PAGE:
Before we talk about disobedience – the civil, non-violent kind – let me first share with you a story about obedience.

I was overseas, employed by a Chinese company, and one fine day was summoned to the glass-paneled office of the general manager. She proceeded to lecture me on the topic of obedience. For my edification, the Chinese character for the word was written on the board, literally “do as you are told.” I considered the lecture well-deserved.

I learned much from that event and my brief period of employment with that firm. Minus the cultural context, I better learned the appropriate use of disobedience, as in the genre deployed by Henry David Thoreau — a long-time hero.

You will recall, Thoreau was tossed into the town clink for not paying a poll tax — monies that funded causes he opposed: the Mexican-American war and the institution of slavery. The phrase “civil disobedience” was coined. Initially, his 1849 essay on the topic was entitled “Resistance to Civil Government.”

He felt strongly that citizens must act so that governments do not “atrophy their consciences.” (Nowadays, whatever is not atrophied by the government is taken care of by social media). Thoreau’s sentiment lives on, and I would even apply it to employees of corporate dictators.

But I digress.

After a long slumber, civil disobedience (and the not-so-civil variety) is reawakening. And this amidst the fog of the internet, opiates and hyper-consumerism; lights are being turned on and individuals are finding their voices. They are young and old. They are familiarizing themselves with handcuffs and jail cells. They are making Henry proud.

An encouraging example came from our local Moscow middle-schoolers. More than 100 students took to the pavement, representative democracy in action, expressing their displeasure with a new grading system. Admittedly, I was an ally, even without a detailed understanding of the issue. Placards read “why fix something that was never broken.” And to the credit of sympathetic adults, they won the day.

The gears of civil disobedience are working. When they get jammed, we have good reason to fear. As Martin Luther King reminds us: “I submit to you that any individual who decides to break a law his conscience tells him is unjust and willingly accepts the penalty for it, is at that moment expressing the very highest respect for law.”

There was the conscience of those in the Boston Tea Party who broke laws over unjust taxation and an imposed monopoly. Some 250 years later, gender, racial and social inequalities continue to fester and weigh on our collective conscience. At the extreme, our very home, Mother Earth, has become a petri-dish for biological annihilation.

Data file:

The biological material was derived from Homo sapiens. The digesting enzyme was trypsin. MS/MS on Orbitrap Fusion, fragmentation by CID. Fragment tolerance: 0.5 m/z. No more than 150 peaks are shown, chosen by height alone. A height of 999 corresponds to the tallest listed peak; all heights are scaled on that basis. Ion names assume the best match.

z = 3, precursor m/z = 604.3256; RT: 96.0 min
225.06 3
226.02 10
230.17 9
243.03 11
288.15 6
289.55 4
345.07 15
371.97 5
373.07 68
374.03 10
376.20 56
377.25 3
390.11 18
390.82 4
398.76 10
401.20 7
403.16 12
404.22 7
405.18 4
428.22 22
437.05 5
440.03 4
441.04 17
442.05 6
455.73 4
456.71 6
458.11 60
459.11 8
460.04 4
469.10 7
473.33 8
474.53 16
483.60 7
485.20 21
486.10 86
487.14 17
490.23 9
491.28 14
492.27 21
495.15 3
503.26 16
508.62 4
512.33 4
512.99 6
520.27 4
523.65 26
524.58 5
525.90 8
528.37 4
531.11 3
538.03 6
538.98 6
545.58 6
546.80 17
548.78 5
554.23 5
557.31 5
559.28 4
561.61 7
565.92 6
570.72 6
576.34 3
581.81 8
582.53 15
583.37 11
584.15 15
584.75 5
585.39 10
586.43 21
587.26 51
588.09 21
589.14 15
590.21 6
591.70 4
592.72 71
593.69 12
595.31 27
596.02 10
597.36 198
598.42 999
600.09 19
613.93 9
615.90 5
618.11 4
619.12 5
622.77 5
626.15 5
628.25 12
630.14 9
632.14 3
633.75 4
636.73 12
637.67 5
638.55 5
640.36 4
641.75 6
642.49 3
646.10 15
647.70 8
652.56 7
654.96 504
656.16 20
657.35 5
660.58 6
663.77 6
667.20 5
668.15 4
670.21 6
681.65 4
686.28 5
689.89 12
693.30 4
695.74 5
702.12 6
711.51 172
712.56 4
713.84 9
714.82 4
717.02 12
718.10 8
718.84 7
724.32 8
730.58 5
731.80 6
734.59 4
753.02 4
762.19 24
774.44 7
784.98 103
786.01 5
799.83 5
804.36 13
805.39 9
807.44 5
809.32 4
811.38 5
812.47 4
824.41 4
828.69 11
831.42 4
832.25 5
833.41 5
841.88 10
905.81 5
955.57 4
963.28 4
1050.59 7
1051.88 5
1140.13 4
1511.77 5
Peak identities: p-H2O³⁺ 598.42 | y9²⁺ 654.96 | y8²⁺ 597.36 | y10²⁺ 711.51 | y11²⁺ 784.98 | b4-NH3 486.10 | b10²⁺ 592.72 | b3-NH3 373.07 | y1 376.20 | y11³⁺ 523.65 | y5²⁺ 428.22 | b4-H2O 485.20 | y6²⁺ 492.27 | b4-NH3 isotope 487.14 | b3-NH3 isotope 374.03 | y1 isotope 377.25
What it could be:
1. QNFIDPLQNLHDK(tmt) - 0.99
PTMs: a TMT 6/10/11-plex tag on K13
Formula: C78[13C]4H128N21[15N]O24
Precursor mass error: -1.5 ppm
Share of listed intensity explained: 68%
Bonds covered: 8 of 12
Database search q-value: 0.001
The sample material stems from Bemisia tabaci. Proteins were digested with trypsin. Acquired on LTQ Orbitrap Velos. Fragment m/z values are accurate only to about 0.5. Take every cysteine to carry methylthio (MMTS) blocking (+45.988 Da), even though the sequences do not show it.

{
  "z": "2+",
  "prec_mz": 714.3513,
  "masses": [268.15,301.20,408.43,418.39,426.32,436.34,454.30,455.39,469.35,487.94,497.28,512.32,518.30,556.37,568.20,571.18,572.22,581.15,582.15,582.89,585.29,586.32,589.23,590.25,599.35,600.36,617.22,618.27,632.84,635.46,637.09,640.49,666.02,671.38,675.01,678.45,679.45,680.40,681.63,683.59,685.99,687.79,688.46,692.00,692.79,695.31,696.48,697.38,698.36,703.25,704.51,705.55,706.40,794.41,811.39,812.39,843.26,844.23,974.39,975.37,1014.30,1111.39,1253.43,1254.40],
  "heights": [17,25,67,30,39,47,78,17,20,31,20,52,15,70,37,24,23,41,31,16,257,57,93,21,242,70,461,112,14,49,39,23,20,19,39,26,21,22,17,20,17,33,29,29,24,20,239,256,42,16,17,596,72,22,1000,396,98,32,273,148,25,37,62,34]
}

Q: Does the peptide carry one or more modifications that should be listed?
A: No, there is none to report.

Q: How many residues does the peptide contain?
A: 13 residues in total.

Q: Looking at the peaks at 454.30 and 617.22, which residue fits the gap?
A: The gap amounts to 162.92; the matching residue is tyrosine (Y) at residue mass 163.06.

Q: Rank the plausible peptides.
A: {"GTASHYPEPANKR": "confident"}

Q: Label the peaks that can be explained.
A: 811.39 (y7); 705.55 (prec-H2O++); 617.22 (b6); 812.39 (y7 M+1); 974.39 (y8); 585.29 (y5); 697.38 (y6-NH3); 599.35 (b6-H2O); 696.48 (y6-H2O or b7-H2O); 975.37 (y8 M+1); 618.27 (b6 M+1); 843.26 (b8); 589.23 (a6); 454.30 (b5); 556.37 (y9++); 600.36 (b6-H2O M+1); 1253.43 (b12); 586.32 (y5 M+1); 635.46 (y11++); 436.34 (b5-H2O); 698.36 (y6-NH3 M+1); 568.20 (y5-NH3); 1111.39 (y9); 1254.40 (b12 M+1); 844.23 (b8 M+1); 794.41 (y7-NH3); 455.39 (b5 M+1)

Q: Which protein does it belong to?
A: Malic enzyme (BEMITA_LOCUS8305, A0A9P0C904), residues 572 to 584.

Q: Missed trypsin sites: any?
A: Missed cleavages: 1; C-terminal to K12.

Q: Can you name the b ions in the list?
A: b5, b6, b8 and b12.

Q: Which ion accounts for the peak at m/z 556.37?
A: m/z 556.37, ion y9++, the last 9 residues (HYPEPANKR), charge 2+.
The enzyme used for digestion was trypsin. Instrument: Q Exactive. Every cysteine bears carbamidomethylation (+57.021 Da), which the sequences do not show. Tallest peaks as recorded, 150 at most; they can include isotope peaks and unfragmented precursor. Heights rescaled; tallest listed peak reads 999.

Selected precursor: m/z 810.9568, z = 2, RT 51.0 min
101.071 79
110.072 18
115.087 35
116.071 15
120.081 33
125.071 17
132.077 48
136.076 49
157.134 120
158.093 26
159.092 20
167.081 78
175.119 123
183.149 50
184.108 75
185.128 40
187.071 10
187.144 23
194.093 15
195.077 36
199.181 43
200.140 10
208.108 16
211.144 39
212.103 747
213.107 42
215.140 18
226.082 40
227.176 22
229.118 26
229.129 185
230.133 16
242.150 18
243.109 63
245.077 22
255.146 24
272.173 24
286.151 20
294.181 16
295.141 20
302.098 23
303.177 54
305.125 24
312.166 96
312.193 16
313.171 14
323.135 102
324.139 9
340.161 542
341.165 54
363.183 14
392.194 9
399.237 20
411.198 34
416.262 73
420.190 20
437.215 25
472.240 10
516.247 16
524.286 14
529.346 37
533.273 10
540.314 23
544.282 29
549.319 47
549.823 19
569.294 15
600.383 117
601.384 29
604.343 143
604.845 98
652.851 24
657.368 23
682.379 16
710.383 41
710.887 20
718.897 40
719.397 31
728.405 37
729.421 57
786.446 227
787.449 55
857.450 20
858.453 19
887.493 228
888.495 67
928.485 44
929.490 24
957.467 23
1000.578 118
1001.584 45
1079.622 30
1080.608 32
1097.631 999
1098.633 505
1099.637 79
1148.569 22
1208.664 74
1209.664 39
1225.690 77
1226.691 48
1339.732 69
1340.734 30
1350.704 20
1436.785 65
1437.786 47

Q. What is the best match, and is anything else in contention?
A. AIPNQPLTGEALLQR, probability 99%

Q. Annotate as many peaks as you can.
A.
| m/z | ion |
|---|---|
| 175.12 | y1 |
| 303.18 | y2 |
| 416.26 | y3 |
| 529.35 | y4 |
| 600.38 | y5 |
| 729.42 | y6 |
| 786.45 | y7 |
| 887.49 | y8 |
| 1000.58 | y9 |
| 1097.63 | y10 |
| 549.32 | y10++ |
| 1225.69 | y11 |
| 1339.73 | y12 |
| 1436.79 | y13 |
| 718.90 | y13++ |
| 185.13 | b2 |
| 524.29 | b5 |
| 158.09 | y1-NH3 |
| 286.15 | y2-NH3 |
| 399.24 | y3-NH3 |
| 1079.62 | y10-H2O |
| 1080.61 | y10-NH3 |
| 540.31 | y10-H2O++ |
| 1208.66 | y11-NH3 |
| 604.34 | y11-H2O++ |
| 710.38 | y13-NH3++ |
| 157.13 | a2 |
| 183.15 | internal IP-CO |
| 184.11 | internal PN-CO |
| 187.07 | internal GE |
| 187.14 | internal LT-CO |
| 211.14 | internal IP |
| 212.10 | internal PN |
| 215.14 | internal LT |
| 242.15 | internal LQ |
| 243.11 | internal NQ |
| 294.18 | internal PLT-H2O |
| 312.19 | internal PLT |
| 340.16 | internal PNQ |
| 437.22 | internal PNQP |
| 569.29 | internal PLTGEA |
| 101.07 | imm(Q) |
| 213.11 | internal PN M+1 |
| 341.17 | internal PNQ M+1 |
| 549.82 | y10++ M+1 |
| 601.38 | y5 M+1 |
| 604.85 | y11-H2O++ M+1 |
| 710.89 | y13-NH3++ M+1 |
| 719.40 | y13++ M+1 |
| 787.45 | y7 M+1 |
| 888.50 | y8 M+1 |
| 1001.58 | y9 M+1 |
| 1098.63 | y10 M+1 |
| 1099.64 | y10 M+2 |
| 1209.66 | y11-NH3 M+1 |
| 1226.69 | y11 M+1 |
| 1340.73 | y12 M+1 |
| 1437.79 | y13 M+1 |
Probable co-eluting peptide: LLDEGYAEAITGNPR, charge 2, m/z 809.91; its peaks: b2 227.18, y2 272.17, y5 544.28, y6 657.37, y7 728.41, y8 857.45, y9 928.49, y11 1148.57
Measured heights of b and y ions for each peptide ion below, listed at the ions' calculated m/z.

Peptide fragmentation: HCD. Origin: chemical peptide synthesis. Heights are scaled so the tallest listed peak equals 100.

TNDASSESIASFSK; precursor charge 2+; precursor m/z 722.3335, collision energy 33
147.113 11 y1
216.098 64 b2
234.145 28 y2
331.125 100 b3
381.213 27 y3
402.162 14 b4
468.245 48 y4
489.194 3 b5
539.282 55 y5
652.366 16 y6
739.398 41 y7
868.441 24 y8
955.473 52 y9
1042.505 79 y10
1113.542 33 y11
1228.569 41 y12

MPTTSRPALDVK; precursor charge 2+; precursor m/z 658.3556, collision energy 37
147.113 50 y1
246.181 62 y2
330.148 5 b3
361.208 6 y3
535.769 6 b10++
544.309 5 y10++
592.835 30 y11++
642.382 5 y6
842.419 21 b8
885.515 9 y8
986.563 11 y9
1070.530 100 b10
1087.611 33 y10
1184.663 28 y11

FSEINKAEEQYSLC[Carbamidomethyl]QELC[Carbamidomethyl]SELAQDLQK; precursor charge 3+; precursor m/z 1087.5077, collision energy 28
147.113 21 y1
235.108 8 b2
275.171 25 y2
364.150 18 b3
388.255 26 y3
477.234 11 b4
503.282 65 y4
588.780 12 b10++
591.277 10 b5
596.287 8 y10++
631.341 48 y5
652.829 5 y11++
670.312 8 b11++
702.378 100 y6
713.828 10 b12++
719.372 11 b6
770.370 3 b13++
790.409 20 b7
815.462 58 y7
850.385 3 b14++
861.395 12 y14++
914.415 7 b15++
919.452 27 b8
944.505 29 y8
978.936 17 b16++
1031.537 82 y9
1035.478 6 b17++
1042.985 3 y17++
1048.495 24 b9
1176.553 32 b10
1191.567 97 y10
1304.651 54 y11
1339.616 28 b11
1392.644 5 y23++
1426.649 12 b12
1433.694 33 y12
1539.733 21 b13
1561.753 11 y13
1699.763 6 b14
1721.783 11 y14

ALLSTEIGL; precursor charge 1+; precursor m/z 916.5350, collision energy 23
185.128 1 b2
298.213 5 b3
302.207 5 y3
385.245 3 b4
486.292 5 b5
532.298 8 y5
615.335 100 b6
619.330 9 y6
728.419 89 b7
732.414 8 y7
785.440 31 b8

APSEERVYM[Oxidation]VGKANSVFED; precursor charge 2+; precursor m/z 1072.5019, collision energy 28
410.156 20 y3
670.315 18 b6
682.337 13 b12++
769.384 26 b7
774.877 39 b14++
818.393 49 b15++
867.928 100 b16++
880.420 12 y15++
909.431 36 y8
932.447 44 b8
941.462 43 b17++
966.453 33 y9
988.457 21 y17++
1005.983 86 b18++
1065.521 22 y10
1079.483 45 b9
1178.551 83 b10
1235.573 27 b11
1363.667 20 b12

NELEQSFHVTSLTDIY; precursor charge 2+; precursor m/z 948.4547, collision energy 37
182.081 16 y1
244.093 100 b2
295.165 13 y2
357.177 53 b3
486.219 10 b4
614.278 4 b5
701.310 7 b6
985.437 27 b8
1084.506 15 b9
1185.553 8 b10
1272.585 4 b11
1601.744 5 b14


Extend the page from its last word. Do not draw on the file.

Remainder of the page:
Some, like Chris Hedges, author of “Days of Destruction, Days of Revolt,” would say that flooding the streets with throngs of cute, feisty children who plead for the planet and their future, falls far short of the kind of civil disobedience required. “The ruling elites and the corporations they serve are the principal obstacles to change. They cannot be reformed,” he writes. They must be replaced.

Revolution or gradual transition? If we look at the courts, judges and juries are opening their ears and hearts to what Thoreau and Gandhi and King have been saying all along.

In a recent ruling, a judge in Massachusetts (not too very far from Thoreau’s Concord) ruled in favor of protestors who had been arrested for interfering with the construction of a fracked gas pipeline. “The potential environmental and public health impacts of the pipeline, including the risk of climate change,” he stated, “had made civil disobedience legally necessary.”

In a similar case in Oregon, a jury voted to acquit the “zenith five” who had constructed a garden over a rail line designed to block trains loaded with crude oil. Their defense: they were obliged to break the law in an effort to prevent the greater evil of climate catastrophe.

There were other historical times when existential threats were perceived, met with radical responses. Times when the ruling 1 percent met disobedience with cruel punishments. Think of the Roman occupation in Palestine and the prophetic Jewish rabbi who threatened the power structure. We know of his punishment, but sometimes forget the charge: insurrection.

After years of globetrotting, Todd J. Broadman finds himself writing from his perch on the Palouse and loving the view. His policy briefs can be found at US Resist News:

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